Fear of a particular thing can cause anxiety, and is difficult to treat. Conventional treatments, the NHS says, often require cognitive behavioural therapy, or gradual exposure to your fear by spending more time with the thing that concerns you.
Now, scientists might have come up with an answer, and it doesn’t require you having to confront the fear head on.
This technique is meant to desensitise people to the thing that they are frightened of, over a period of time, but can be traumatic.
Now a new study has discovered that a small injection of embryonic brain cells into the fear-control-centre of your brain could erase the fear.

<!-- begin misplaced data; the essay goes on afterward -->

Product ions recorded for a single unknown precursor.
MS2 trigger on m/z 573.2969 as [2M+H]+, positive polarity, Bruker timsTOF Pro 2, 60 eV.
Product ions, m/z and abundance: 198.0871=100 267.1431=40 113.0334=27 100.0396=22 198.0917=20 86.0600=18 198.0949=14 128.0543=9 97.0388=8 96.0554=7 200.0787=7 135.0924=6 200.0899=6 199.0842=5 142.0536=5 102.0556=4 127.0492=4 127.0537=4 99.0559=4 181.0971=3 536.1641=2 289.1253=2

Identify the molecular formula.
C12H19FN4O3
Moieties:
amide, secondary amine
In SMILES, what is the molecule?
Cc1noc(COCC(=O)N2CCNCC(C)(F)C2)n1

Using mice, a team at Fudan University in China, took cells from mice embryos and injected neurons into mice that had anxieties of particular noises.
They also did a placebo with dead cells in another control group of rodents.
The results showed that while a transplant alone was not able to prevent the mice from developing new fears, nor help them overcome existing ones, it was successful when coupled with another treatment.
The combined use of the brain cell transplant and extinction training – a therapy designed to reverse fear associations – did work.
In fact, just two weeks after the surgery, the team found that a fear response was three times less likely to return in the mice if they had received the live transplant rather than the other cells.
More surprisingly, the transplant had also been able to turn the amygdalae (an almond sized part of the brain that receives the donor cells) back from a mature to a juvenile stage.
The team hopes that this could be turned into treatment for PTSD in the future.